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Homeroasters.org » BUILDING A ROASTER » Drum Roasters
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Building a drum roaster out of my grill
BetterCoffee
Hi everyone!
I've recently been getting into roasting coffee. I've done a few pan roasts and I want better results so I want to build a drum roaster out of my current grill that isn't getting much use. I've found a roasting basket on Amazon for about 30 bucks that will hold 900 grams. I think I will use a drill or an old standing fan to rotate my drum. I also want to cut some holes in the bottom of the grill and use a fan to blow air up through the flames to provide good air flow on the beans.

Anyways, since I don't have much experience in roasting I want to know:

Will this design give me decent results and is there anything that I can easily do to improve the design?
 
Bettercoffeeathome.com
renatoa
I have a mesh drum of 14Dx23L 3l volume, suitable for 600-700g roast, according the computations posted in several places in this forum and others.
Placed this drum in a 32Dx16H (cm) stainless steel pot, that is the oven of a turbo halogen heater, rotated with either 10 or 30 RPM, I have two units, and this is the best roaster I have built to date for the least money someone can could expect.
Much more controllable and reproductibile than a barbecue.
DIY: TurboOven, Popcorn
Moded commercial: Dieckmann RoestMeister, Nesco
PID/ramp/soak controllers
Grinder: mod'ed Porlex to 47 conical burrs
 
allenb
Welcome BC!
A few things to consider. Blowing air up through holes in the bottom of the grill will be pushing non-heated air across the beans (heating and cooling at the same time) which is bad. Better to add a (small) exhaust blower somewhere in the upper region of the grill off to one side.

For consistency from roast to roast you've got to find a way to read bean temperature, control the gas via needle valve and be able to see the gas pressure going to the burner.

Is it possible to nail a great roast now and then without the above changes to a grill? Of course but you'll never know how you nailed it and will most likely take a long time before ever accomplishing it again.

Allen
1/2 lb and 1 lb drum, Siemens Sirocco fluidbed, presspot, chemex, cajun biggin brewer from the backwoods of Louisiana
 
BetterCoffee
Thank you for the replies! They are much appreciated. I have seen a video where they used a halogen heater on top of a pot before. I was concerned about air flow with that design. Do you think that's a big deal?But I can see how that would give you more consistent results since you are dealing with less variables compared to a gas grill.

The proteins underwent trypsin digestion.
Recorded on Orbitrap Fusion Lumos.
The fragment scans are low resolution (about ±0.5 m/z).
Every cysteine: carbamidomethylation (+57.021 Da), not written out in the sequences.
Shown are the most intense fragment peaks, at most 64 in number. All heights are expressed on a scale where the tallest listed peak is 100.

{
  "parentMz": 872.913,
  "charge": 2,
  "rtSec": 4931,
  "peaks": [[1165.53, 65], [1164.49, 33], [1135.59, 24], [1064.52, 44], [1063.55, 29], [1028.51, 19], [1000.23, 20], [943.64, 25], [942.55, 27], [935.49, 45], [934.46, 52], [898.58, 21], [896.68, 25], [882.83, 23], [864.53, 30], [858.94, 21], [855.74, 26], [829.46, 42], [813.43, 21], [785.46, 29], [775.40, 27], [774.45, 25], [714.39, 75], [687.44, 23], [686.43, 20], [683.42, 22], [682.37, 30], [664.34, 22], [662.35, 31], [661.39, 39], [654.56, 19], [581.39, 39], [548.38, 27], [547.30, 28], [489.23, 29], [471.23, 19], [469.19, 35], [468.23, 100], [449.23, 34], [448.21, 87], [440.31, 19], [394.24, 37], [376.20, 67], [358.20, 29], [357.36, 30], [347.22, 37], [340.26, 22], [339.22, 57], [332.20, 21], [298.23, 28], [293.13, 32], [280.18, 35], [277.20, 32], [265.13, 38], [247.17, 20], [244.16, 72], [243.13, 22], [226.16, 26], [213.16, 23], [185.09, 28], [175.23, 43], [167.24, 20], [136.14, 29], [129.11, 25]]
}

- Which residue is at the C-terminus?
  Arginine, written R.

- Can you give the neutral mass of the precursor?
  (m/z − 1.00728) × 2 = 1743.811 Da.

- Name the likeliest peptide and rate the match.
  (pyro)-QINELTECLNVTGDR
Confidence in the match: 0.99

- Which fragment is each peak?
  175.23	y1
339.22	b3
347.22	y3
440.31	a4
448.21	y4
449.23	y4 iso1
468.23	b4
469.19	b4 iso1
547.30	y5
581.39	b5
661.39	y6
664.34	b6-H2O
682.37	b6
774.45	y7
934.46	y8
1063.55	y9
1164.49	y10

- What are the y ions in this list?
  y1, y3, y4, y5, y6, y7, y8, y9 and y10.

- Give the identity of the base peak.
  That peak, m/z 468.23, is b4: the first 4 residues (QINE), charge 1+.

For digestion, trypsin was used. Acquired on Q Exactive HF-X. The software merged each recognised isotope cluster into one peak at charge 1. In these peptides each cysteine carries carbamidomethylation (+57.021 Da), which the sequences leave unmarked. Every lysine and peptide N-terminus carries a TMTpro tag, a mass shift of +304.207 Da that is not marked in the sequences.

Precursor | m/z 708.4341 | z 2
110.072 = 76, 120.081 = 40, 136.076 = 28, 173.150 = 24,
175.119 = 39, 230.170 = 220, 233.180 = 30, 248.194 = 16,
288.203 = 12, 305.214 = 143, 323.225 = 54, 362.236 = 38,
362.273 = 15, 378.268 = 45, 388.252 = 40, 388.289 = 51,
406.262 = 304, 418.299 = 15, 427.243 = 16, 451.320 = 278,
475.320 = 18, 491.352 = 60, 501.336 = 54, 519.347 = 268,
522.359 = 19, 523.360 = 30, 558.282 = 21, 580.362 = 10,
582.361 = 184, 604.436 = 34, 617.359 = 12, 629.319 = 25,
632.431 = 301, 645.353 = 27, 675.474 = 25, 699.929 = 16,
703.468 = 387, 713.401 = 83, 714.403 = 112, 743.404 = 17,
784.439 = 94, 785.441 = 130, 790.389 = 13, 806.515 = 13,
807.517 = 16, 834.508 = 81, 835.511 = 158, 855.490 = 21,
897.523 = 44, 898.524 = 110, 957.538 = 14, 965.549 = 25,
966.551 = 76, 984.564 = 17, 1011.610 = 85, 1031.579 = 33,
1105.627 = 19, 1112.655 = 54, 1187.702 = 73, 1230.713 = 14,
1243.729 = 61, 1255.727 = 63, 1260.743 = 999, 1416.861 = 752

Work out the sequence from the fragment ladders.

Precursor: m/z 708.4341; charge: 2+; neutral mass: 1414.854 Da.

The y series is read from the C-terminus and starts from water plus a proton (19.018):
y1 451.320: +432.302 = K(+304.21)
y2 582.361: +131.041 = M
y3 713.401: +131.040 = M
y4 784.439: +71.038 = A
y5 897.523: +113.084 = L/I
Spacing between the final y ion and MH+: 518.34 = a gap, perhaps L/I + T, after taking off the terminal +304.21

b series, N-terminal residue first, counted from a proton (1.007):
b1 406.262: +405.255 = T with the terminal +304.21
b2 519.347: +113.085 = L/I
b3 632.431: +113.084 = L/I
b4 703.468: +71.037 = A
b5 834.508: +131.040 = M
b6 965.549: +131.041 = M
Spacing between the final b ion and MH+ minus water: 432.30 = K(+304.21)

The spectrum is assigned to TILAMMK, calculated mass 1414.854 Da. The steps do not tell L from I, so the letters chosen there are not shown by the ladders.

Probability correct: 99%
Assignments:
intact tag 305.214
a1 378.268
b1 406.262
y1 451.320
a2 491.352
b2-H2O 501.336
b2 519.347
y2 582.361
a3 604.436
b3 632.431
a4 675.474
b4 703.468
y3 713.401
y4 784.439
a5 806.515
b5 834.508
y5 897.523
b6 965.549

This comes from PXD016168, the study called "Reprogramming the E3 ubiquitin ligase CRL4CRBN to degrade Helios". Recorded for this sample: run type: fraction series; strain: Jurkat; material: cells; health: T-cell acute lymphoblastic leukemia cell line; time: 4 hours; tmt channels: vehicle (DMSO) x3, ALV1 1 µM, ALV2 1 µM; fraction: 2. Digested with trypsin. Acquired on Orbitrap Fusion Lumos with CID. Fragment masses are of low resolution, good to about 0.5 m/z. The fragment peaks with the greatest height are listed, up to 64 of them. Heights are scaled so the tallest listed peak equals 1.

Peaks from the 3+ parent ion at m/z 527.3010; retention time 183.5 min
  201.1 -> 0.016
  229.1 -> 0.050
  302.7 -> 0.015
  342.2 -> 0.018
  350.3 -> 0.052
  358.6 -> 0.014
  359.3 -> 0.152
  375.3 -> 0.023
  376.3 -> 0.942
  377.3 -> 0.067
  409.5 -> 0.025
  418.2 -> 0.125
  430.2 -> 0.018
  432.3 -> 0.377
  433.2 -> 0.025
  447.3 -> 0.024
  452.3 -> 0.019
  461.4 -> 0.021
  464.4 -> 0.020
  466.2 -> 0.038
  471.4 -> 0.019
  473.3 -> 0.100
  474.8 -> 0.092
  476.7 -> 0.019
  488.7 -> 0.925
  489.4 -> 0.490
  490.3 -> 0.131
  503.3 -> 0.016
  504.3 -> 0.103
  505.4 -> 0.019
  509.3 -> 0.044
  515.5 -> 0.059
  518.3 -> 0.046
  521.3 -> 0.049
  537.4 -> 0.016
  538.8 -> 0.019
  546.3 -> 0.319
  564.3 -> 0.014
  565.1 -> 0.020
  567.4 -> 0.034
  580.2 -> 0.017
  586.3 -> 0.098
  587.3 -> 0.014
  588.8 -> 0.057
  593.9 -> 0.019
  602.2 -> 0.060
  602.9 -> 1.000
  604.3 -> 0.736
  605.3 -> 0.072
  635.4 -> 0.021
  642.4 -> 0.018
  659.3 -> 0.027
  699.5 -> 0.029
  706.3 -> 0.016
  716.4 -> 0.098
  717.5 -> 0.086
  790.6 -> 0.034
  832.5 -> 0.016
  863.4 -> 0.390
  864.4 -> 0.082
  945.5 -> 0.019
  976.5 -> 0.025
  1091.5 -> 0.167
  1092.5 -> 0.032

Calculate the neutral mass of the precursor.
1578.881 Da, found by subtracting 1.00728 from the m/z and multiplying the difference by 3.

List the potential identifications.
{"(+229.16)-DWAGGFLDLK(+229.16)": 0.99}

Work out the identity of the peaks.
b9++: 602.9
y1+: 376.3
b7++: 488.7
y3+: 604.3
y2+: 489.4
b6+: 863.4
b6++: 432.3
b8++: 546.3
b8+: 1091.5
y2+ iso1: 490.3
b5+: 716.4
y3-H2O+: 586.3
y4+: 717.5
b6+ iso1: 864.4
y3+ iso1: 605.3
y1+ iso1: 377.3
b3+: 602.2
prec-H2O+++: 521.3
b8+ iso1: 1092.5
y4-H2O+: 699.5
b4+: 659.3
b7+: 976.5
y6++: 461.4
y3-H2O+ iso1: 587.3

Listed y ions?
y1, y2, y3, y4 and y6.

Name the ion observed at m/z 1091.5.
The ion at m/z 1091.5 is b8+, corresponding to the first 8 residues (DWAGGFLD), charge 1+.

Great advice Allen, I didn't even think about blowing cool air up into the grill for some reason. Im sure they sell exhaust fans that can handle the heat but I'm not sure what to look for. Any advice there?

Would a grill thermometer do the trick? I would be able to get the ambient temperature of the grill not really the beans temperature.

Also, a needle valve seems like a pretty simple addition that will give me more control.Do you think a simple propane tank level gague(one that tells you how full your tank is) in conjunction with a needle valve will give me enough data to get repetable results?
 
Bettercoffeeathome.com
coffeeroastersclub
BetterCoffee wrote:

Hi everyone!
I've recently been getting into roasting coffee. I've done a few pan roasts and I want better results so I want to build a drum roaster out of my current grill that isn't getting much use. I've found a roasting basket on Amazon for about 30 bucks that will hold 900 grams. I think I will use a drill or an old standing fan to rotate my drum. I also want to cut some holes in the bottom of the grill and use a fan to blow air up through the flames to provide good air flow on the beans.

Anyways, since I don't have much experience in roasting I want to know:

Will this design give me decent results and is there anything that I can easily do to improve the design?


Don't worry about augmenting anything in the grill to increase air flow. Totally unnecessary. The spinning drum agitates the air inside the grill more than sufficiently for a great roast.ThumbsUp

Doing otherwise only injects cooler air into the already agitated mixture which is NOT GOOD. thumbdown

Len
"If this is coffee, please bring me some tea but if this is tea, please bring me some coffee." ~Abraham Lincoln
 
http://www.coffeeroastersclub.com
BetterCoffee
Thanks for the advice Len. I may be over thinking it. Instead of blowing air in what do you think about an exhaust on the top? Too much? The only reason I was wanting to add air flow to the mix is because professional roasters control air flow when roasting.
 
Bettercoffeeathome.com
coffeeroastersclub
BetterCoffee wrote:

Thanks for the advice Len. I may be over thinking it. Instead of blowing air in what do you think about an exhaust on the top? Too much? The only reason I was wanting to add air flow to the mix is because professional roasters control air flow when roasting.


The drum in a professional roaster is pretty much an air tight environment if it were not for the induced air flow. A grill has plenty of natural air flow due to its loose fitting lid and lots of gaps here and there around the bottom, in back, etc. No need to augment. In fact it would be a detriment to augment because of the fact that the grill is so non-airtight. You would be sucking out much needed heat required for the roasting process, way over and above what naturally leaks out due to the above natural air flow I mentioned.

Len

Len
"If this is coffee, please bring me some tea but if this is tea, please bring me some coffee." ~Abraham Lincoln
 
http://www.coffeeroastersclub.com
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